This keeps your pipes from freezing but it also can save you money by keeping your hot water hot in the pipe between your sink and the hot water heater. I only bother to insulate my cold water pipes where they’re up against a wall and can get cold in winter, but I insulate my hot water pipes all the way back to 18 inches from the hot water heater, since local code says I have to leave that part uninsulated. I wouldn’t say it saves me a fortune, but it cost me about $10 to do. And when I turn on the hot water, I have hot water right away. It’s nice not having to wait for the water to heat up.
Insulate your overhang if your kitchen is in one
My kitchen has an overhang, which makes my pipes more prone to freeze. Insulating my overhang helped a lot, and it wasn’t a difficult or expensive project.
And while it only helps indirectly, putting window insulation film on your kitchen windows certainly doesn’t hurt.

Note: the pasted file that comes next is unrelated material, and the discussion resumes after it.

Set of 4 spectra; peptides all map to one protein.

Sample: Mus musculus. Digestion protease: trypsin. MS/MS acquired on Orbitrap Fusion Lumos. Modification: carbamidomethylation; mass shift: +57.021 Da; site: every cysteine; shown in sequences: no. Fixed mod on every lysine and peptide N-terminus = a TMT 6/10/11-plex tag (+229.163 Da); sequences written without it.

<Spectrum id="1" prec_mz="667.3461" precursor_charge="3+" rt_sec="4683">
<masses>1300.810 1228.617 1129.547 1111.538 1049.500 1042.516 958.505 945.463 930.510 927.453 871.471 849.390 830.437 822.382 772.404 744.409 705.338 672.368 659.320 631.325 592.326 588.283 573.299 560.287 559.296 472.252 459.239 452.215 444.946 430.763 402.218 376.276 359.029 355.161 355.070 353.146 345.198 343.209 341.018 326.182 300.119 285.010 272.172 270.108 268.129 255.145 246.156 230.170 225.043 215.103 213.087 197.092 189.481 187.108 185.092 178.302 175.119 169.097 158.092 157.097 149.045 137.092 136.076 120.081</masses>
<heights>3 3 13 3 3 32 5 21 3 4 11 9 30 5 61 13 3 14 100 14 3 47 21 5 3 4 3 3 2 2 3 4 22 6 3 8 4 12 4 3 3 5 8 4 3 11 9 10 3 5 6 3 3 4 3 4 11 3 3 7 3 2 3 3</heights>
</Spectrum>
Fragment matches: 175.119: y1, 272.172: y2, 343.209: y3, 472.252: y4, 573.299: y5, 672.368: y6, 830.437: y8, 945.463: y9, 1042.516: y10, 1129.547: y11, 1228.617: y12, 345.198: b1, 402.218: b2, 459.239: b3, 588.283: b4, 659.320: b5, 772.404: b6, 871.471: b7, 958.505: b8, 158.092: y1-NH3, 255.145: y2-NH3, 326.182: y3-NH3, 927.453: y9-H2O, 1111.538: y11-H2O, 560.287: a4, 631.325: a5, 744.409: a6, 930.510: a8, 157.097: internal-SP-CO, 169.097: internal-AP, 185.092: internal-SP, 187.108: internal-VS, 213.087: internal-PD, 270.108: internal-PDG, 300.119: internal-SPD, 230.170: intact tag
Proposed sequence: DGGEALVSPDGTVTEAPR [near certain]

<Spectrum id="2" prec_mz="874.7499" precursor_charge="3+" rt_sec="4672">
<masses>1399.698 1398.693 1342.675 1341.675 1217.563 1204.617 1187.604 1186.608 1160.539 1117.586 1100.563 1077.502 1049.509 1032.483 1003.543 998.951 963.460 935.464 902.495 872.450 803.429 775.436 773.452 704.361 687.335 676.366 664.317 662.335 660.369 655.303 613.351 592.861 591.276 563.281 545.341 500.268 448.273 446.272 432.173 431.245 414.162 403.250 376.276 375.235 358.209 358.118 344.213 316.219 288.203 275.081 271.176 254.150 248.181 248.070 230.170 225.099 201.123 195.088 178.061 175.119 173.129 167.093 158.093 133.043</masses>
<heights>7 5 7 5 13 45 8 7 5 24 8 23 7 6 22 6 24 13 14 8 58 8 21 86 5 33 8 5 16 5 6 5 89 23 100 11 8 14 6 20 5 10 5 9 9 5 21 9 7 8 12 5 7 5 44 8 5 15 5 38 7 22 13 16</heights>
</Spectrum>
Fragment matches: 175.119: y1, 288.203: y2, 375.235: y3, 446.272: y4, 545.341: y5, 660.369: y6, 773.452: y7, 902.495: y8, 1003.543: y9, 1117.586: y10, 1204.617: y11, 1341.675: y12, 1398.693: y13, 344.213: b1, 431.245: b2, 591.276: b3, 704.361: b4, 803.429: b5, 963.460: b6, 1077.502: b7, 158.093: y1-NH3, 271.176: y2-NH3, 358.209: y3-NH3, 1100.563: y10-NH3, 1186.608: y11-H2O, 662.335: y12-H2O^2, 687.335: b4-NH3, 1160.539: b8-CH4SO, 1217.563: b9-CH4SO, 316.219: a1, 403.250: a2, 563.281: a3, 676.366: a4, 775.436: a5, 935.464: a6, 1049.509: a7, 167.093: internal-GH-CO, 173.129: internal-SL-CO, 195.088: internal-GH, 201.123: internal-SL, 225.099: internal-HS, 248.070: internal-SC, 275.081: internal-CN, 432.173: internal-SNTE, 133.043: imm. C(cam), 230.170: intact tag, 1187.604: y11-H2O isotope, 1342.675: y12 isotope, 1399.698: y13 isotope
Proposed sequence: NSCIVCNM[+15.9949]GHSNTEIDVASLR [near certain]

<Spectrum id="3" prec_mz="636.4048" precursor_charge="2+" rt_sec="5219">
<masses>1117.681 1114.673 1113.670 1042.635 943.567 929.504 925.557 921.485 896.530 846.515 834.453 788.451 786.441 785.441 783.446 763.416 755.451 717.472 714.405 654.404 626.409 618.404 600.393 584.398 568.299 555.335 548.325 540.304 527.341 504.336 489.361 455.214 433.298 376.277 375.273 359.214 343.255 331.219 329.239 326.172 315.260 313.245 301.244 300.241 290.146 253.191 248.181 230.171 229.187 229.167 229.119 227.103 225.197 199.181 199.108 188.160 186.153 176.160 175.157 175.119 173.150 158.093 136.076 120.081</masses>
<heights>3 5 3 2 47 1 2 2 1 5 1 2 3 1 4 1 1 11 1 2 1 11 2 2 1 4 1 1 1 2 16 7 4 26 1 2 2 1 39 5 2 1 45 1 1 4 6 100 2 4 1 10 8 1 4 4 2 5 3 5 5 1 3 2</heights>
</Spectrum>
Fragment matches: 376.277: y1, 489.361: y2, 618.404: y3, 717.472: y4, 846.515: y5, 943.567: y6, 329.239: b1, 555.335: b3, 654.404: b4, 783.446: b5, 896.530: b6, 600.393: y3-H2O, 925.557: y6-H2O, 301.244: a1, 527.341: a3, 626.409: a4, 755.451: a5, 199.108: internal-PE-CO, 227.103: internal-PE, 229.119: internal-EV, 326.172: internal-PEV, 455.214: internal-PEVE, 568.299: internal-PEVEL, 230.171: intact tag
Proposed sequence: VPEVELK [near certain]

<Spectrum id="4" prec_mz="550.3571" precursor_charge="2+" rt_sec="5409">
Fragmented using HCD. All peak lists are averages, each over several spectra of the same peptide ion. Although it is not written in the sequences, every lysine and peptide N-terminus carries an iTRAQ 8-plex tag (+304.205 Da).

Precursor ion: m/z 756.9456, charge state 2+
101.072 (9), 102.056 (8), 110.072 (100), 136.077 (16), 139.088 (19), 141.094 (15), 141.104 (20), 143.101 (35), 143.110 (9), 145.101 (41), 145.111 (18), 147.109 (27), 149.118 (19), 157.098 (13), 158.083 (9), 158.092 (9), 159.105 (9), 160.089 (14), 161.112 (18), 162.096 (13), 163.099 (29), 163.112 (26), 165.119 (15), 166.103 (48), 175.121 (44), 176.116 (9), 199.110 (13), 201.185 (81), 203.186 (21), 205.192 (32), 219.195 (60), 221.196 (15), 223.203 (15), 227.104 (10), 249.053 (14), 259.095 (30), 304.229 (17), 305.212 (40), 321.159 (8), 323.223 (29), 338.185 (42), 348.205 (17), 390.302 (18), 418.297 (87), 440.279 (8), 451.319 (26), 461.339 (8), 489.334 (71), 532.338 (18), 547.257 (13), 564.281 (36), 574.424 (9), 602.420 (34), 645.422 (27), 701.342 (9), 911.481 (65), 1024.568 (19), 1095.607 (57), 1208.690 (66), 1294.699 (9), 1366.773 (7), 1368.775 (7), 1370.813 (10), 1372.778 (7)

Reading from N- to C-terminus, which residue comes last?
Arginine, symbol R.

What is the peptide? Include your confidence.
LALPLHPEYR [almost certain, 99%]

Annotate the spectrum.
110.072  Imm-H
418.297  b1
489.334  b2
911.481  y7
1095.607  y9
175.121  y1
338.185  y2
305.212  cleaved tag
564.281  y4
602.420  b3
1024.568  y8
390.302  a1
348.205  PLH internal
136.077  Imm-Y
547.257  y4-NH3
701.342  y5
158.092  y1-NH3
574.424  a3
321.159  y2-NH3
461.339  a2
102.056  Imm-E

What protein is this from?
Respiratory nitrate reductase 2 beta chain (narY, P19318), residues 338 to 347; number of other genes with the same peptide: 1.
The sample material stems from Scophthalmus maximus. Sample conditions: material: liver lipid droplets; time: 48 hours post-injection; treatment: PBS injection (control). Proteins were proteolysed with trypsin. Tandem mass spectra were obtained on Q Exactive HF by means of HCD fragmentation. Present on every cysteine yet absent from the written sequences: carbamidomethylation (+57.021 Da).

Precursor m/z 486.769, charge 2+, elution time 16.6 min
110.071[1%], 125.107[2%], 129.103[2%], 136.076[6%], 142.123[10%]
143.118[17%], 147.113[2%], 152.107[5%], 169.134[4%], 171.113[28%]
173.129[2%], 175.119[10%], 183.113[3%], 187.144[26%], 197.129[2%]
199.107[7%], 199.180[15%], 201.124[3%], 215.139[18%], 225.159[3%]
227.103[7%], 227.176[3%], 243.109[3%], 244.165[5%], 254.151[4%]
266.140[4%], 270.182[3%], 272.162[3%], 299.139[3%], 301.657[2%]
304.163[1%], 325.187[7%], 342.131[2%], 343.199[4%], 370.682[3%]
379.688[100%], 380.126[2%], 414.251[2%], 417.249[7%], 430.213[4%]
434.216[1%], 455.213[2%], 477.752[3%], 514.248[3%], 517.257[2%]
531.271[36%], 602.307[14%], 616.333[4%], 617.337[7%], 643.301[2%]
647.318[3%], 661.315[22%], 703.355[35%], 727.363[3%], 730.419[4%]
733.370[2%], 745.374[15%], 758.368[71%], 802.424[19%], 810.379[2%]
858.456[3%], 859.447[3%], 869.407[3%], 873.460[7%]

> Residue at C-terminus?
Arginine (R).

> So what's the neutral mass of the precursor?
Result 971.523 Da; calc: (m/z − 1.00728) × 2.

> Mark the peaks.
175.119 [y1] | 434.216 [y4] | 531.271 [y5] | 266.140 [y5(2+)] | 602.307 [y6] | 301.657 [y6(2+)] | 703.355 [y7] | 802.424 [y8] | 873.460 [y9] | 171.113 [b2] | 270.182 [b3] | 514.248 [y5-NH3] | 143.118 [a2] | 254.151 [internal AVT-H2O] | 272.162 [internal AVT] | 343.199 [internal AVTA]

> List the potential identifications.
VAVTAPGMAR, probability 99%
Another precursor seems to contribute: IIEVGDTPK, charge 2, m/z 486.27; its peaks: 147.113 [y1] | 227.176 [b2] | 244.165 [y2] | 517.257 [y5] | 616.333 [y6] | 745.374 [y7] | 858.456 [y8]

Leave a light on
A trick my home inspector told me is to leave an incandescent bulb on in the basement overnight near the pipes. This is probably less effective and less necessary if you’ve insulated your pipes, and I haven’t had any need to do it since I insulated my pipes and my overhang. But it doesn’t hurt. The light won’t do much to warm the pipes, but it’ll warm the air around the pipes, which is what causes the freezing in the first place.
I once bought a vacant house in the winter and couldn’t get the gas turned on right away to heat it, because it wouldn’t pass a gas inspection without a repair and the purchaser wouldn’t allow any repairs. Turning on an incandescent light in the basement was enough to protect the pipes for several days until we could get through closing and get the repairs done.
Protecting outdoor pipes
Today you can get outdoor faucets that can survive subzero temperatures. But it’s still not a bad idea to take preventative measures on your outdoor pipes. Your outdoor faucets will have shutoff valves inside near the faucet. Just turn the shutoff valve to shut off the water, then turn the faucet on to drain most of it. That’s all it takes to protect your outdoor pipes. You can do this at the end of fall, and just turn the outdoor faucets back on when spring comes.